Graduate coursework includes anatomy, physiology, physics, genetics, normal and abnormal communication development, diagnosis and treatment, pharmacology, and ethics. Graduate programs also include supervised clinical practice. Graduation from a program accredited by the Council on Academic Accreditation is required to get a license in most states.
Licenses, Certifications, and Registrations
Audiologists must be licensed in all states; requirements vary by state. For specific requirements, contact your state’s licensing board for audiologists.
Audiologists can earn the Certificate of Clinical Competence in Audiology (CCC-A), offered by the American Speech-Language-Hearing Association. They also may be credentialed through the American Board of Audiology. Although it is not required in all cases, certification is required by some states or employers.
Communication skills. Audiologists need to communicate test results, diagnoses, and proposed treatments, so patients clearly understand the situation and options. They also may need to work with other healthcare providers and education specialists regarding patient care.
Compassion. Audiologists work with people who are having problems with hearing or balance. They should be supportive of patients and their families.
Critical-thinking skills. Audiologists must concentrate when testing a patient’s hearing and be able to analyze each patient's situation, to offer the best treatment. They must also be able to provide alternative plans, when patients do not respond to initial treatment.
Patience. Audiologists must work with patients who may need a lot of time and special attention.
Problem-solving skills. Audiologists must figure out the causes of problems with hearing and balance and the appropriate treatment or treatments to address them.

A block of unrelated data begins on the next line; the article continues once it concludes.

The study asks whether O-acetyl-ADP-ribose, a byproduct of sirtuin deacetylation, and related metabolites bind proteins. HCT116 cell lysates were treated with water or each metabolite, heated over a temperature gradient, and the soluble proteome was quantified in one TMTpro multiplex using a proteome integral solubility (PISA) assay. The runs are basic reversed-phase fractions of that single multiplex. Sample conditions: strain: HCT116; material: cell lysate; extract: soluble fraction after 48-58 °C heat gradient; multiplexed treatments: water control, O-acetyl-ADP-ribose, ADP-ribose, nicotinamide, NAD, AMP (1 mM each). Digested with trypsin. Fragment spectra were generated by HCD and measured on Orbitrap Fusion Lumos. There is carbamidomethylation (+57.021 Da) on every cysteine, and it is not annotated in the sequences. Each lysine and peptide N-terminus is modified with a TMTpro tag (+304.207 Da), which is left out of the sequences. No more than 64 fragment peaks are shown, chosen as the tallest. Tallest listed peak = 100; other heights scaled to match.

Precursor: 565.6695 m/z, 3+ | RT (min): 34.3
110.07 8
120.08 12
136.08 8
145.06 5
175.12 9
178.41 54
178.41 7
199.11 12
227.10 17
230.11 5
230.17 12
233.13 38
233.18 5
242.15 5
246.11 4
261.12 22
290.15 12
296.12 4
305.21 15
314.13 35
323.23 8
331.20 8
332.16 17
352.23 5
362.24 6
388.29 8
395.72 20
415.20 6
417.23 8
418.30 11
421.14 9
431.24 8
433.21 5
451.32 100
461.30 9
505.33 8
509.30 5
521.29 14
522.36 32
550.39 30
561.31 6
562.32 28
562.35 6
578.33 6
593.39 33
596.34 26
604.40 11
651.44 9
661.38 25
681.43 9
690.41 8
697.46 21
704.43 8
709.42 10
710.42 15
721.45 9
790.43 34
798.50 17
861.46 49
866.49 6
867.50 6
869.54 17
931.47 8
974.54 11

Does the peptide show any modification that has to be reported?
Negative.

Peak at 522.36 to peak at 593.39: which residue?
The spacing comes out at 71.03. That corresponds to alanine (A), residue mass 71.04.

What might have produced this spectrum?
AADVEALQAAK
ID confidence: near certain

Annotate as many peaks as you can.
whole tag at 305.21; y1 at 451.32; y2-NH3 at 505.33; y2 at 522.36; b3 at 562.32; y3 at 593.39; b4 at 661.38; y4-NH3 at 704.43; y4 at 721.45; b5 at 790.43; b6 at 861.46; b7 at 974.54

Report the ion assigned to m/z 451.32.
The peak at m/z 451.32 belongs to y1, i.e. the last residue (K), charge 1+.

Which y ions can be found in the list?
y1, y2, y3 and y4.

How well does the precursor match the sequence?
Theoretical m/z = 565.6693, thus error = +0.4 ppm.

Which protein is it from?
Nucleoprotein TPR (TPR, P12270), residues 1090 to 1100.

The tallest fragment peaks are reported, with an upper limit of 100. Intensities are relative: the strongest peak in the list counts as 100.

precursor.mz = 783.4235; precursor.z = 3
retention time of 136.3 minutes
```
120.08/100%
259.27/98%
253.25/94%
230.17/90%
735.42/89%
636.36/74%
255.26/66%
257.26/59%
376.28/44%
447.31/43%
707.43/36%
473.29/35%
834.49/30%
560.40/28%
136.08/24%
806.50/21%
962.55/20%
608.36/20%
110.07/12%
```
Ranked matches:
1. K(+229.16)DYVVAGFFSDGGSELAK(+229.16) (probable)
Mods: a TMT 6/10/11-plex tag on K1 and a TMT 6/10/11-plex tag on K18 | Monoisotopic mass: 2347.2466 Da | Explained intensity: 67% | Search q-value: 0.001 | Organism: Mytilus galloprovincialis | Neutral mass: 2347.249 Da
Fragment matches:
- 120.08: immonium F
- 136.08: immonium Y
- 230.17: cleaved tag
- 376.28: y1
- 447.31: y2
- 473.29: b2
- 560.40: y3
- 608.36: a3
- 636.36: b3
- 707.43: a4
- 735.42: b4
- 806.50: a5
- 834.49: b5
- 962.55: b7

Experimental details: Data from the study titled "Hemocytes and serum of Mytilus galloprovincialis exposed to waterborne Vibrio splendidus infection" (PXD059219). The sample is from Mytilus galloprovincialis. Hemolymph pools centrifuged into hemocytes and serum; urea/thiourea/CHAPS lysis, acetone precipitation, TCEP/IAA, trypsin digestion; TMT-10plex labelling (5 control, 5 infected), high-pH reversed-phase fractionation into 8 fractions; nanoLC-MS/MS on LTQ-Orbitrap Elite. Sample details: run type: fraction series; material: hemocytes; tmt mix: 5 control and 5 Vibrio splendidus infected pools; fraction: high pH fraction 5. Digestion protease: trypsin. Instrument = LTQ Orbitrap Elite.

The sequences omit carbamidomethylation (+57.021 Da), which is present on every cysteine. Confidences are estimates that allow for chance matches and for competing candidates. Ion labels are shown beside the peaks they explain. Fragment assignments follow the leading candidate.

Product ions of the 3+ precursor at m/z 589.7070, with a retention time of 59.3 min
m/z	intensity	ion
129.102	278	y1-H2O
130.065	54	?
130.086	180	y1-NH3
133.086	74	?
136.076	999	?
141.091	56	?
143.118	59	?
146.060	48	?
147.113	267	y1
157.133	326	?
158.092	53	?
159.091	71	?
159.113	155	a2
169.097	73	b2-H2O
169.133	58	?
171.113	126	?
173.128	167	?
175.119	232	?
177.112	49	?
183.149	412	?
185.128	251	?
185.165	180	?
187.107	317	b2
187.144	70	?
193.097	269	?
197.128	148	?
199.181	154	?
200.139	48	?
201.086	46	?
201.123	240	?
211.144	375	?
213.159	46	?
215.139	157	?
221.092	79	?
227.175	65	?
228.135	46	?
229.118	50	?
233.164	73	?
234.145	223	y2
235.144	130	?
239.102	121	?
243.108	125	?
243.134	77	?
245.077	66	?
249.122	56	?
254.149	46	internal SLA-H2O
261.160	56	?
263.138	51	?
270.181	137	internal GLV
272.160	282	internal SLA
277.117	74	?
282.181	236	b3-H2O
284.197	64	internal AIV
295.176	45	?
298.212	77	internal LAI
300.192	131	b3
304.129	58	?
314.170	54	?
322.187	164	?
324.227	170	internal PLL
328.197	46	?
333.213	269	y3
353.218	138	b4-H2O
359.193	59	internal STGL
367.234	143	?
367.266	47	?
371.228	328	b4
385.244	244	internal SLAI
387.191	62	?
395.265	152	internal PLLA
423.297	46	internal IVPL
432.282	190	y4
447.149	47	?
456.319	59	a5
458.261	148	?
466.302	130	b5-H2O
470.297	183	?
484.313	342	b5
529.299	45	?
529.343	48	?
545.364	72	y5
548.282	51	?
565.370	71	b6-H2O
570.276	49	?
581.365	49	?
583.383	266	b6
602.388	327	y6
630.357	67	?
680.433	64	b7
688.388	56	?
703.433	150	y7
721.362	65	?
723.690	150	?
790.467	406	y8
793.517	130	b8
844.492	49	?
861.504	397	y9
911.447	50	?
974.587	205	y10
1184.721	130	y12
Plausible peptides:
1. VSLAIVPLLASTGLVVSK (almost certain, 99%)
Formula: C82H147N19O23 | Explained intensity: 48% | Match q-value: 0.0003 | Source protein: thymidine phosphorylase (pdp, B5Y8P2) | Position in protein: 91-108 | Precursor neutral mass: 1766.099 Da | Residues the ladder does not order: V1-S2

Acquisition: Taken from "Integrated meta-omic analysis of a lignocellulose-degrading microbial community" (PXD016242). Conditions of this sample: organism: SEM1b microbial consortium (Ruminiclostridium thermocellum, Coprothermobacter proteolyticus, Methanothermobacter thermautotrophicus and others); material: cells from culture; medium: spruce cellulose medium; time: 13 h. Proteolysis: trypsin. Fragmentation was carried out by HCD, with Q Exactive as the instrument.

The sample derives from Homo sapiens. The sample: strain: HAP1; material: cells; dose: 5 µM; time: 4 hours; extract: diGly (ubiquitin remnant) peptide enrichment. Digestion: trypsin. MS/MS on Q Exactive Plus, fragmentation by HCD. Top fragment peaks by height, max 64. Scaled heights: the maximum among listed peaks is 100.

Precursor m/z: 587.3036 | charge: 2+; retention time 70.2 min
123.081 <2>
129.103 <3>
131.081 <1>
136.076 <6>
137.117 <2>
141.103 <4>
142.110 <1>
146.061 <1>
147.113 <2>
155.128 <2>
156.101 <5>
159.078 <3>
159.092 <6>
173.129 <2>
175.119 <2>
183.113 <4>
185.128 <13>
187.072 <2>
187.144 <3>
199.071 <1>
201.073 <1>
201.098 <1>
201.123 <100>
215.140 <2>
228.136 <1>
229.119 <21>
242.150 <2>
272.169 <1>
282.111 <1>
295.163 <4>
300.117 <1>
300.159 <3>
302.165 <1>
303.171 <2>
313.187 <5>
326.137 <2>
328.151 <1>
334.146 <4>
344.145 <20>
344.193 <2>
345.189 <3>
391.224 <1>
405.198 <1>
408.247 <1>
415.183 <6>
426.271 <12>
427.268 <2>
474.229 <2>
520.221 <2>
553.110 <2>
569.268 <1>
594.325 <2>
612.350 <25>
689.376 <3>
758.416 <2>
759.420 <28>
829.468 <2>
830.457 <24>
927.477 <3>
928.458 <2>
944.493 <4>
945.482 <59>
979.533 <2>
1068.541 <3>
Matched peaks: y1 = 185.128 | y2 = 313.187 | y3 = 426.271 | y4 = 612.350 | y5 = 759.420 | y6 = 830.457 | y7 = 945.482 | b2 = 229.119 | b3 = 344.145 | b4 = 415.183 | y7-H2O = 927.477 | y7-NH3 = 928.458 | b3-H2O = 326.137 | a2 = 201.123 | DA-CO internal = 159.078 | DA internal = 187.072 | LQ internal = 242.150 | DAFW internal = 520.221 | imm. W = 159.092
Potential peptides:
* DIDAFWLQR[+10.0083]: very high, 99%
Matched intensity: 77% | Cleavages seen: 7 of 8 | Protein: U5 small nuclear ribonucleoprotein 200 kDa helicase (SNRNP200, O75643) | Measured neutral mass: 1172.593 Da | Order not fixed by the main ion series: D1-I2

The median annual wage for audiologists was $69,720 in May 2012. The median wage is the wage at which half the workers in an occupation earned more than that amount and half earned less. The lowest 10 percent earned less than $43,820, and the top 10 percent earned more than $101,130.
Most audiologists work full time. Some may work weekends and evenings to meet patients’ needs. Those who work on a contract basis may spend a lot of time traveling between facilities.
Employment of audiologists is projected to grow 34 percent from 2012 to 2022, much faster than the average for all occupations. However, because it is a small occupation, the fast growth will result in only about 4,300 new jobs over the 10-year period.
An aging baby-boom population will continue to increase the demand for most healthcare services. Hearing loss increases as people age, so an aging population is likely to increase demand for audiologists. The early identification and diagnosis of hearing disorders in infants also will spur employment growth. Advances in hearing aid design, such as smaller size and the reduction of feedback, may make such devices more appealing as a means to minimize hearing loss. This may lead to more demand for audiologists.
Demand may be greater in areas with large numbers of retirees, so audiologists who are willing to relocate may have the best job prospects.
For information on state-specific licensing requirements, contact the state's licensing board.
For more information about audiologists, including requirements for certification and state licensure, visit
For information on doctoral programs in audiology, visit